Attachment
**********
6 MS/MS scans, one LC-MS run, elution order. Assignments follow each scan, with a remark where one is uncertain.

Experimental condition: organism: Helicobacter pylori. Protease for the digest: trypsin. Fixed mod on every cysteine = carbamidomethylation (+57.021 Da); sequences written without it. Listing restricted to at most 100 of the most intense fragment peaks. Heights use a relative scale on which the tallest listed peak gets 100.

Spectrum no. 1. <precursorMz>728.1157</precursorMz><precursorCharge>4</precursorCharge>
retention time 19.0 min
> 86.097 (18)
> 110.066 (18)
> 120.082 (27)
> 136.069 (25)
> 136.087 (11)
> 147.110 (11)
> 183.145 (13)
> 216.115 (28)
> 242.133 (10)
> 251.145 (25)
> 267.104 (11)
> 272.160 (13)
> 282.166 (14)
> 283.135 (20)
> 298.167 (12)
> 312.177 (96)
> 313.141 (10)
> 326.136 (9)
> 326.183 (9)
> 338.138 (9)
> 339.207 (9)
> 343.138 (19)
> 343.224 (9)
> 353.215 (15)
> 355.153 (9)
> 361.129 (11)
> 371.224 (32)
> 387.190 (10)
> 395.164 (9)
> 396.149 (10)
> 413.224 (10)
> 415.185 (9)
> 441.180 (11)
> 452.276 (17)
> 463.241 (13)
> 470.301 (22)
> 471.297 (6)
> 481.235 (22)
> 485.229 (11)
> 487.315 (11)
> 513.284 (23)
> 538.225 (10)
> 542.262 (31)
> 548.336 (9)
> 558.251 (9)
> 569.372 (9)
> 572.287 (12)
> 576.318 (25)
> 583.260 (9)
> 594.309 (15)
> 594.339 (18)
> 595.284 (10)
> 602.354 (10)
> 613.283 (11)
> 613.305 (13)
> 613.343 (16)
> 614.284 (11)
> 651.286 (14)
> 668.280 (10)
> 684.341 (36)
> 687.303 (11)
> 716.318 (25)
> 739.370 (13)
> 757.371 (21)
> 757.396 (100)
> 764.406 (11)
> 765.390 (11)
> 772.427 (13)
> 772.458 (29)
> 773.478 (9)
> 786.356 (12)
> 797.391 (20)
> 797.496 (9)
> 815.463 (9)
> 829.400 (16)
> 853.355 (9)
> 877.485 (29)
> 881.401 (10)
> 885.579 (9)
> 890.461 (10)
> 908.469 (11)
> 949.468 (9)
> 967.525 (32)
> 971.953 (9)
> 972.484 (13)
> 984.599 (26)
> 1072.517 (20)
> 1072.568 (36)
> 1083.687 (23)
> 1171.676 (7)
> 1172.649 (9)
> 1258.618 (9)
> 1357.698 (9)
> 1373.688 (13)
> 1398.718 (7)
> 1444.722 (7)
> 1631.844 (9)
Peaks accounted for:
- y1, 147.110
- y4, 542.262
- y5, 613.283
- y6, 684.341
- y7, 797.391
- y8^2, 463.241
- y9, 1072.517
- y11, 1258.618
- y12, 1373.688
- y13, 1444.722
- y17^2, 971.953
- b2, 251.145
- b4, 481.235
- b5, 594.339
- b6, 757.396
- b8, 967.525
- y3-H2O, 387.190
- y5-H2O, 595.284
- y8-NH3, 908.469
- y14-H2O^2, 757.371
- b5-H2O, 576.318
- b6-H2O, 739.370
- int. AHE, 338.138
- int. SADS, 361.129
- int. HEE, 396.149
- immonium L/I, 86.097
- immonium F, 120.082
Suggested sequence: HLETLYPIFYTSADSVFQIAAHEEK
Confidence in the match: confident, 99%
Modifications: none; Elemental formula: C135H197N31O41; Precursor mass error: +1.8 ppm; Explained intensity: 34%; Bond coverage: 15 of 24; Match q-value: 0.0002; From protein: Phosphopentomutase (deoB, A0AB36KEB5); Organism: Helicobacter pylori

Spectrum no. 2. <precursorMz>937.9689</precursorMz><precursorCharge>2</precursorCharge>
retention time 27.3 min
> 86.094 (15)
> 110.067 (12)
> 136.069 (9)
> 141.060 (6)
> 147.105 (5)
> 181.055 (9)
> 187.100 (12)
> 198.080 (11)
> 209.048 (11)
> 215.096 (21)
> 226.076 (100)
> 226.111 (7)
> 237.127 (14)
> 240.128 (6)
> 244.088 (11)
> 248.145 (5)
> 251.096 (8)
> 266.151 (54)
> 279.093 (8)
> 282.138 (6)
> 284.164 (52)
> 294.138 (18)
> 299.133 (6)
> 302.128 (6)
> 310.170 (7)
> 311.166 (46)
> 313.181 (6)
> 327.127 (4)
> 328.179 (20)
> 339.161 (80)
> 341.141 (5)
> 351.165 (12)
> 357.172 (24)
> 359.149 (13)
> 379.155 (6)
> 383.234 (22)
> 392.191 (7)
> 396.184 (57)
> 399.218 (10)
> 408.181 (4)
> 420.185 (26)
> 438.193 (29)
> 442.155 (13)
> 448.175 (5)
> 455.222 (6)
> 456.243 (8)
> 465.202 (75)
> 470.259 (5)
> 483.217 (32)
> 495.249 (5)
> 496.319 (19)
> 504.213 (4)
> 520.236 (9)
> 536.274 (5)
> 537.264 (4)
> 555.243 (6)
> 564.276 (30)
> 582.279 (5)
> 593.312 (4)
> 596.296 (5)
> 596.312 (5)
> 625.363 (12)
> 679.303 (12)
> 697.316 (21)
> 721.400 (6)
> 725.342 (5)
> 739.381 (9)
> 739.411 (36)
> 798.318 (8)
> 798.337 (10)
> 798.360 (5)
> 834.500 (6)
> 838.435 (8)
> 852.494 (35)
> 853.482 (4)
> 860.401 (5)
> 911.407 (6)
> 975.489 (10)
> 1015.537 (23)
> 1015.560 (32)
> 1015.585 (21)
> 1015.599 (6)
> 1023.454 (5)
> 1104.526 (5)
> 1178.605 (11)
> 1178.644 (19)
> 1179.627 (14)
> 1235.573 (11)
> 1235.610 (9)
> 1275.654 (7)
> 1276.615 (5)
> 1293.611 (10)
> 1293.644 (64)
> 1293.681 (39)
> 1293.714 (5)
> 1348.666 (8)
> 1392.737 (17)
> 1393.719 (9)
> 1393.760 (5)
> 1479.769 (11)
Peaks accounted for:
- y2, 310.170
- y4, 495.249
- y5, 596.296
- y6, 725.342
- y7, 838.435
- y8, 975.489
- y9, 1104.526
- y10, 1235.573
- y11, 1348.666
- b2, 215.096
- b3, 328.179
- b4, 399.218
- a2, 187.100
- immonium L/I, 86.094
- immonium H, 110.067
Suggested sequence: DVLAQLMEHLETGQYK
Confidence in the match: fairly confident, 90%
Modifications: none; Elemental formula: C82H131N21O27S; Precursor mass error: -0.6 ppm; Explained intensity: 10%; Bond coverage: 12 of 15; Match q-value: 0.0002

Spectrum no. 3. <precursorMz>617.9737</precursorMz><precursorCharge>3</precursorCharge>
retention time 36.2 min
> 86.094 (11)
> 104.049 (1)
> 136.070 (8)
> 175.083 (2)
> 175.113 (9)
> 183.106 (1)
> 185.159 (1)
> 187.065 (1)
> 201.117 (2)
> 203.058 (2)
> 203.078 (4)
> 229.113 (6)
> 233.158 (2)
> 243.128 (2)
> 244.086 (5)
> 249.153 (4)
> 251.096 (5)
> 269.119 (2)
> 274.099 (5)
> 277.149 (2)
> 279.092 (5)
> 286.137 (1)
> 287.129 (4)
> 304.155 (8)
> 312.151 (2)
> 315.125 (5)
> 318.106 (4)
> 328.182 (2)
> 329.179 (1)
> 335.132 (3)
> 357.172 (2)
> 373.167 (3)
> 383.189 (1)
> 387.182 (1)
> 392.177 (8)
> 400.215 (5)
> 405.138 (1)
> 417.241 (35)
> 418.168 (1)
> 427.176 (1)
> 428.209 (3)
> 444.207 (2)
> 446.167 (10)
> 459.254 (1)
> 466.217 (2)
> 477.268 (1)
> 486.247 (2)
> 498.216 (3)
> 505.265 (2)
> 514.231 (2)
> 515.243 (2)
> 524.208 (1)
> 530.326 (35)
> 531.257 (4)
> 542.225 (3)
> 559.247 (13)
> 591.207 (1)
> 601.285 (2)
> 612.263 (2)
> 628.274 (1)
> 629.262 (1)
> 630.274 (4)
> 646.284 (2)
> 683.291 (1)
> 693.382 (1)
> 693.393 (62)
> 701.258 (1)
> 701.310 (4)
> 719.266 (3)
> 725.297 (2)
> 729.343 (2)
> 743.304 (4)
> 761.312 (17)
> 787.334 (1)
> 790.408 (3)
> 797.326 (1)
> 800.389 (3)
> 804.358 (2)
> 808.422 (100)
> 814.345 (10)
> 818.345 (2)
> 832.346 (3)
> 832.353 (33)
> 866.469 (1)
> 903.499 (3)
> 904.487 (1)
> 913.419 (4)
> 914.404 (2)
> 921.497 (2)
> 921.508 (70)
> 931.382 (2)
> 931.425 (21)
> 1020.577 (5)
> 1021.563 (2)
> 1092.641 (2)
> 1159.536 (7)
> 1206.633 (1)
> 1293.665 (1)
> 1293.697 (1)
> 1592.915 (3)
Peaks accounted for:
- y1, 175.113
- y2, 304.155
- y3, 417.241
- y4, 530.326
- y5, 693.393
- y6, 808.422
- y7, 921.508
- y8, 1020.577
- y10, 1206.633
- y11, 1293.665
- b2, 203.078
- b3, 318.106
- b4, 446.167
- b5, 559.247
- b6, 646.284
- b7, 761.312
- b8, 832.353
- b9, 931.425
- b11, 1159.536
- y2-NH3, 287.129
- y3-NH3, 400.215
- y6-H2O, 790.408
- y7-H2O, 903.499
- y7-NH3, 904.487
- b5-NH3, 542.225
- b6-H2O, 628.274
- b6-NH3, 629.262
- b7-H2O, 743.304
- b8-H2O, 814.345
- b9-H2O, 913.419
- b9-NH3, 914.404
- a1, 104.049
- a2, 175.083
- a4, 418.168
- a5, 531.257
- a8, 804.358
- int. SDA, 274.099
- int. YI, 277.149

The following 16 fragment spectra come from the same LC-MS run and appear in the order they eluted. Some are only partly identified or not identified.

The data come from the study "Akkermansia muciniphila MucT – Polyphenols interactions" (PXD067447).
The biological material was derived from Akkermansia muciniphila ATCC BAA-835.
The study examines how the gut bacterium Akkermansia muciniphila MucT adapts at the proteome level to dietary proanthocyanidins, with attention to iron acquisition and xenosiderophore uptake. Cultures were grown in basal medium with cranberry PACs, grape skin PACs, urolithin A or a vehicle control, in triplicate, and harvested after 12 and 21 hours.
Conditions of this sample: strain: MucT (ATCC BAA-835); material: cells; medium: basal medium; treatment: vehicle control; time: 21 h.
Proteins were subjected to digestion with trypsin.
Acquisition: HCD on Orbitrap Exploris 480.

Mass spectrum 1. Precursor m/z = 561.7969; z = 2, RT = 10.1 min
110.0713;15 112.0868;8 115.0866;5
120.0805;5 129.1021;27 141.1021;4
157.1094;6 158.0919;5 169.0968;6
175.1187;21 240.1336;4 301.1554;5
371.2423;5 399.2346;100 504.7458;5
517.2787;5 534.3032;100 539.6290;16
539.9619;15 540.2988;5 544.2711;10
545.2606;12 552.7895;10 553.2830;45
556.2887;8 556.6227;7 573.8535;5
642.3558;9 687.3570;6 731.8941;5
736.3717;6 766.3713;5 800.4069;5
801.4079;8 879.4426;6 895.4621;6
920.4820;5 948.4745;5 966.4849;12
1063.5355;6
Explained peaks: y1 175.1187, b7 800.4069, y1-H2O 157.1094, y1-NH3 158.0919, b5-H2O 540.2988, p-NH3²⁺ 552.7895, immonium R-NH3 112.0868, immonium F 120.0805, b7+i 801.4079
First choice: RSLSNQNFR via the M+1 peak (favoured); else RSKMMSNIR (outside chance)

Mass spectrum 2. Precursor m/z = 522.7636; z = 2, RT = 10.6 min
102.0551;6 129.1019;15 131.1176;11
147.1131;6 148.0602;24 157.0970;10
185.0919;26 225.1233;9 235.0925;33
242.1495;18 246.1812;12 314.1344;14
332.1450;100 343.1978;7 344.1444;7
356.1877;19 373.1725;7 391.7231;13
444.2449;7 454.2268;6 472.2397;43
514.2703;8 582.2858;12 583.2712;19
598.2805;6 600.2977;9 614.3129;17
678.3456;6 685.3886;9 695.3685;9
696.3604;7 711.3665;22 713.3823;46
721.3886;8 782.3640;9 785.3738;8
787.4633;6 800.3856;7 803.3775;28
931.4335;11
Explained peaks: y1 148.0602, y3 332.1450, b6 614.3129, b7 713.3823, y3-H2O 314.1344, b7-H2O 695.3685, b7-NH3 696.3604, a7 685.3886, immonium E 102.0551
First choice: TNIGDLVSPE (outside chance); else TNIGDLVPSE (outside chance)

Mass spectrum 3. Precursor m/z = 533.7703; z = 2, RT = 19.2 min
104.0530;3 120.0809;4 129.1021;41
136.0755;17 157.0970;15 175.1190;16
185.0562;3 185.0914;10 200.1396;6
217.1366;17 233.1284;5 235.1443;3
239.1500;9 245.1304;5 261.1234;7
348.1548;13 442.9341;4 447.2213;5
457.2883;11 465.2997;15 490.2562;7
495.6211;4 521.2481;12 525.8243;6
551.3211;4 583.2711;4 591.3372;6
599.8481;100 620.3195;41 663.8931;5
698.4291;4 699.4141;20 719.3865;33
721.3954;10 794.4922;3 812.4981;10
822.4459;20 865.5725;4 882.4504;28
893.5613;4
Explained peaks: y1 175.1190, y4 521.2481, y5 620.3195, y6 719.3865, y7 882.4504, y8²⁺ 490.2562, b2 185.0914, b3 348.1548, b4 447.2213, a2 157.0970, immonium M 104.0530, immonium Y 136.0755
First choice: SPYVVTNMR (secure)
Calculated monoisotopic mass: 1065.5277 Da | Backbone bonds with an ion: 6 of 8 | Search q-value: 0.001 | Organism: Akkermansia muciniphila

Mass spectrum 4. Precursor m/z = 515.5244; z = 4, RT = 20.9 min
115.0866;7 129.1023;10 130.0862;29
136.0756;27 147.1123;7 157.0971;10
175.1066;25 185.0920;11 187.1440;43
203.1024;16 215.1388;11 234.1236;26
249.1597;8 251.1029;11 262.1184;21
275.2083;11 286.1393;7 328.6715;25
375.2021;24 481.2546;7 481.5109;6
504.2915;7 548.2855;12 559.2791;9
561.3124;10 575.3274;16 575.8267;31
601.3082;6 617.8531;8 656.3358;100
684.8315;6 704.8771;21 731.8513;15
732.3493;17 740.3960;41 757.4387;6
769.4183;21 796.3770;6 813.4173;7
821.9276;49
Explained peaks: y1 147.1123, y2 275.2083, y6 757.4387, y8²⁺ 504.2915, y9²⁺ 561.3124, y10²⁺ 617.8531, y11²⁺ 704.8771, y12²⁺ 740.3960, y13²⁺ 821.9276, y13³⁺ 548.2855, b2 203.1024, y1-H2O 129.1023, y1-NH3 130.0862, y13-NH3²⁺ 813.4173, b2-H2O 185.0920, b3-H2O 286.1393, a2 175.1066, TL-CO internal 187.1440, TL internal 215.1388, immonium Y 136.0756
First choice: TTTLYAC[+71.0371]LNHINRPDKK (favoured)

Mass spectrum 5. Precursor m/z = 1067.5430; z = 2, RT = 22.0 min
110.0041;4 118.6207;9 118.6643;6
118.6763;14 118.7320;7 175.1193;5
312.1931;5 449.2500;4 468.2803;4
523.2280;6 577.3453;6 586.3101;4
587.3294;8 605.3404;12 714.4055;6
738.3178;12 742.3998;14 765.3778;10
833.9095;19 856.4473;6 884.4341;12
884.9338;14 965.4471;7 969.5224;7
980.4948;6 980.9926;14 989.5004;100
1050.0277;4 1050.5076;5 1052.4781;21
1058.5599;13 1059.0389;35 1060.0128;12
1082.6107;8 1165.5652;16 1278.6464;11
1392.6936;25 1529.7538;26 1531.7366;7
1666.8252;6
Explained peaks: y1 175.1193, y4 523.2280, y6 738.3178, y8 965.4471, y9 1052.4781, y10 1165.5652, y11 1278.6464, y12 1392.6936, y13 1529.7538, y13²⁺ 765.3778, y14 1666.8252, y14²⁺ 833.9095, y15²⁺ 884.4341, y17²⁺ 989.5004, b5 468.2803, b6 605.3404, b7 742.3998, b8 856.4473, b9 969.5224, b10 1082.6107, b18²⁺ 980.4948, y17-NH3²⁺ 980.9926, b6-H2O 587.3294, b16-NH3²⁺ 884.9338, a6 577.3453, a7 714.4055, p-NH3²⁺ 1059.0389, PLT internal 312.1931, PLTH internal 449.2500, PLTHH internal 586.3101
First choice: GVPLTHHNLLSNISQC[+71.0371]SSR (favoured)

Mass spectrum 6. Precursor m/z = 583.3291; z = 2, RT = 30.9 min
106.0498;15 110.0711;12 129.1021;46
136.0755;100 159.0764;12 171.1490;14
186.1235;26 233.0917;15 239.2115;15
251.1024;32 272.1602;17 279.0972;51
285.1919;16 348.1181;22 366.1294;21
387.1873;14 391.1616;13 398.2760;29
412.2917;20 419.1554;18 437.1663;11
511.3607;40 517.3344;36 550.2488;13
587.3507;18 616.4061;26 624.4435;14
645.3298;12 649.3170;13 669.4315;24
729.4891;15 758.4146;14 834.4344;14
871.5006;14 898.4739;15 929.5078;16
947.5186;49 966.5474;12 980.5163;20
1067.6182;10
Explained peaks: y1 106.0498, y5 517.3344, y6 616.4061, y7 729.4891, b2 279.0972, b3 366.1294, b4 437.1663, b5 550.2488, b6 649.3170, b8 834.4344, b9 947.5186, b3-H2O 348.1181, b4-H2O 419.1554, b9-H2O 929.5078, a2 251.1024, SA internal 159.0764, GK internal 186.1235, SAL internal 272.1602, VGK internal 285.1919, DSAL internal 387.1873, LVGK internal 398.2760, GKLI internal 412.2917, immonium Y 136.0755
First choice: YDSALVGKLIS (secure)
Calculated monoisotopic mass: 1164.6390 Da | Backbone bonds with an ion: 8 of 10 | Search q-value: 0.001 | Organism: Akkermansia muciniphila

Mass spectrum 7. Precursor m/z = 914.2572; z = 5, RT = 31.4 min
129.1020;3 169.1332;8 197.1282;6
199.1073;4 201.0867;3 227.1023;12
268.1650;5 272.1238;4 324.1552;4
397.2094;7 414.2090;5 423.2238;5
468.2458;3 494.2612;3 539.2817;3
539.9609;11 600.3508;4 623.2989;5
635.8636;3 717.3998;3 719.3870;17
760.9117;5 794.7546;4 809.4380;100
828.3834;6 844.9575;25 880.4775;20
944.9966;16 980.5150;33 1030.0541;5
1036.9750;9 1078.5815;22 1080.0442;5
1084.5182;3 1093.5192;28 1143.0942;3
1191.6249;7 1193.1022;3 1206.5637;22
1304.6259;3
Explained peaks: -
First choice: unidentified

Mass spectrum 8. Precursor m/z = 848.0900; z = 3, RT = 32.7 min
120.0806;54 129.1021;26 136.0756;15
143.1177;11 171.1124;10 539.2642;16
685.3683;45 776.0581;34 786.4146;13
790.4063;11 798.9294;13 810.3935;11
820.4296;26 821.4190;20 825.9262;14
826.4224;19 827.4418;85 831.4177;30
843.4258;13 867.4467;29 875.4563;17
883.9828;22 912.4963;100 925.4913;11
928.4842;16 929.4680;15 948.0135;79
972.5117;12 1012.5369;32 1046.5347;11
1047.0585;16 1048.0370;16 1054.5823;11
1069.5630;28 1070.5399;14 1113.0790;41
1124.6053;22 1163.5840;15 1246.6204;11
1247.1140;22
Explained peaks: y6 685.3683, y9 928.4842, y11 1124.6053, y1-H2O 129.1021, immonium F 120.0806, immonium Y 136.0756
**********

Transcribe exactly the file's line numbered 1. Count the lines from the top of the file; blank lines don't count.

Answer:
6 MS/MS scans, one LC-MS run, elution order. Assignments follow each scan, with a remark where one is uncertain.